A great professional formatter is also a plus, although many authors either have skills in this area or eventually learn how to do this themselves. Still, if you get to the point where you have the extra funds to hire someone, do it. Then, you can focus on the fun part — the writing itself.

3) The marketing of your book and brand never ends, and it’s hard.

If someone could invent the perfect one size fits all marketing plan for authors, they’d make a fortune. The fact is, no single plan will work for everyone. The best approach is to read everything you can and test the waters. Start small and try a number of things. There are a lot of great books out there and they each provide good food for thought.

Once you find the marketing approach that works for you and for your books, shift your marketing efforts into high gear, with the understanding you might need to change that approach if you write a book in a different genre down the road. Build your author brand. Set up pages on social media and create a website if you can. Keep your branding consistent across your channels (use the same author picture, the same tags lines, uniform naming, etc.), and cross link them together. The easier you make it for readers to find you and to learn about who you are, the better off you’ll be. Start early —even before your book is ready. Build a mailing list. Engage with your readers as much as possible, but don’t spam. Search out to interest groups that may have a connection to your book and participate with them in value-add ways. It all sounds daunting, and it is. I learned from multiple published authors that best thing you can do is to make a schedule and set time boundaries regarding how many hours a week you can reasonably spend on those activities and stick to it. Otherwise, you’ll find yourself sucked into the black hole of book promotion and will find yourself frustrated and exhausted. Most importantly, be ready to get the next book out there as soon as possible. Nothing will help you as an author more than having a growing body of work for your new readers to enjoy.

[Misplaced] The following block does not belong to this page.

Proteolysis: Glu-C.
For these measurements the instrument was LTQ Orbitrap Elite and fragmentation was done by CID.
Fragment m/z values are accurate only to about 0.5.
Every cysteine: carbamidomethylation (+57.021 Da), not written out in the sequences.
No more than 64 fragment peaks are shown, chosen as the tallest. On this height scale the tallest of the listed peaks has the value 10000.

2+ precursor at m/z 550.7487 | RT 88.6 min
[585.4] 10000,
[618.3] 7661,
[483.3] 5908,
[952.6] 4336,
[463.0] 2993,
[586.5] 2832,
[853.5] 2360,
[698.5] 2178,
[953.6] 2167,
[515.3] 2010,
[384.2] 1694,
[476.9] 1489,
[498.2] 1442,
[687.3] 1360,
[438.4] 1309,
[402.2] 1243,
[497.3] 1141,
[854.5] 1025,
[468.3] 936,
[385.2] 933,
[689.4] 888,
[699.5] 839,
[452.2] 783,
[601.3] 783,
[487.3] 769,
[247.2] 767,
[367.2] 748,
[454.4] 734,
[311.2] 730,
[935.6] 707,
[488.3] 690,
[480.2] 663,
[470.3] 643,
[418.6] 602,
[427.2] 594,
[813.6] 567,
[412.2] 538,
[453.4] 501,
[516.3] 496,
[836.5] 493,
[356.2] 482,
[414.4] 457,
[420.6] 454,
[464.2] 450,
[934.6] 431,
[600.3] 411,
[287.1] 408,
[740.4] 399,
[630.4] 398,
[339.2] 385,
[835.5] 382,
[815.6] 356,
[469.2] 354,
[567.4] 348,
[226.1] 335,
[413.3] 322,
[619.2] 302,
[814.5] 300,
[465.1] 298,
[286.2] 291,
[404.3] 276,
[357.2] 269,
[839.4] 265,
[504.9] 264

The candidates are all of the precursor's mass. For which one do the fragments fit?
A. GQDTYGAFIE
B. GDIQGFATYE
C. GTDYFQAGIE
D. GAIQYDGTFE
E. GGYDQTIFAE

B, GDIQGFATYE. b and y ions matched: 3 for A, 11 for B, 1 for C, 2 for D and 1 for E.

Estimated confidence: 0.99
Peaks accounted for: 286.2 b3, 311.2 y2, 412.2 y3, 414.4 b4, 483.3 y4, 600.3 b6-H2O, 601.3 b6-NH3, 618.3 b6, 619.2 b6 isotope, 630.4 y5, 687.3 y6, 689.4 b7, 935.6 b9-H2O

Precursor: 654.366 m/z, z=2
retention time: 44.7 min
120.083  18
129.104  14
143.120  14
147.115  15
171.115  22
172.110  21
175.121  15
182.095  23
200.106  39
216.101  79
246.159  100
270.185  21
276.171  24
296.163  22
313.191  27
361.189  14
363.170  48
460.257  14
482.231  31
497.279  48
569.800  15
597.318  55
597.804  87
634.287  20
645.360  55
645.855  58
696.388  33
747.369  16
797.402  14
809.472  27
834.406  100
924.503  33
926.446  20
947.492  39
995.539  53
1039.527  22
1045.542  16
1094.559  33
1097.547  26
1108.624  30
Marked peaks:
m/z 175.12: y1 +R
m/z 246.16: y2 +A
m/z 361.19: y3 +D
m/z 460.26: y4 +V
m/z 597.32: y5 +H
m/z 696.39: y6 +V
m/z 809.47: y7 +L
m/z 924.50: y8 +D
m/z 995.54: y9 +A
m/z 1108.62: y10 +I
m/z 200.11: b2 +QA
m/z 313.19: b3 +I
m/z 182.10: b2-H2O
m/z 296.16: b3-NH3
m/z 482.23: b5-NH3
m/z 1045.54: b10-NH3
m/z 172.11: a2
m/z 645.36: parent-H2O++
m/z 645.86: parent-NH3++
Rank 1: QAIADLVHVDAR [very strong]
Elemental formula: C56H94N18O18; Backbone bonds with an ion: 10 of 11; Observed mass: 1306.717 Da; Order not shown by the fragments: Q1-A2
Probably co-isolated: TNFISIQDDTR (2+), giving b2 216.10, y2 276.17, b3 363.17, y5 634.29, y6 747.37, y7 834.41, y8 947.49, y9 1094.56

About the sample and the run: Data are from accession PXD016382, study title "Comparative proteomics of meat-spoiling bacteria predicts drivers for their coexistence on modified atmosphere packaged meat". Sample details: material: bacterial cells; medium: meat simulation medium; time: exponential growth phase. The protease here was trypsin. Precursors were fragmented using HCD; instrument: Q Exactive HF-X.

4) Grow a thick skin and realize that a reader’s reaction to your book is subjective, and based on their own perception at a given point in time.

Unfortunately, not everyone is going to love your book. Accept it. Readers experience a book differently based on their backgrounds, their preferred genres, and even based on how their day has unfolded. They may love your writing style, and feel warm and fuzzy about your characters on Tuesday, and after getting bad news at work on Thursday, decide the story you slaved over just isn’t for them. A specific section or plot you’re especially proud of might resonate favorably with them or may cause them to remember something unpleasant in their life. What they hate this week, they might love next year. Don’t take it personally. Believe me, a bad review sucks and can wreck your day. Break any tendency you might have to spiral down into the deep, dark, sad pools of despair and climb out of your wallow. When you get a bad review, and you will one day, the only thing that helps is distance. Once you’re ready, step back and try to determine if there’s anything constructive in a negative review that might help you become a better writer. Disregard any purely personal attack as unhelpful. The reverse is also true. Don’t start thinking you’re the best writer in the universe just because you next door neighbor says you are. Learn to look at your work objectively, and with a learning mind. Find the good, golden nuggets of praise and mine them for those times you need extra encouragement, and take those honestly offered constructive comments with a thankful attitude. Otherwise, you’ll drive yourself crazy and lose the joy and the drive that made you want to write in the first place. A thick skin, combined with a realistic view of your current skills, is invaluable.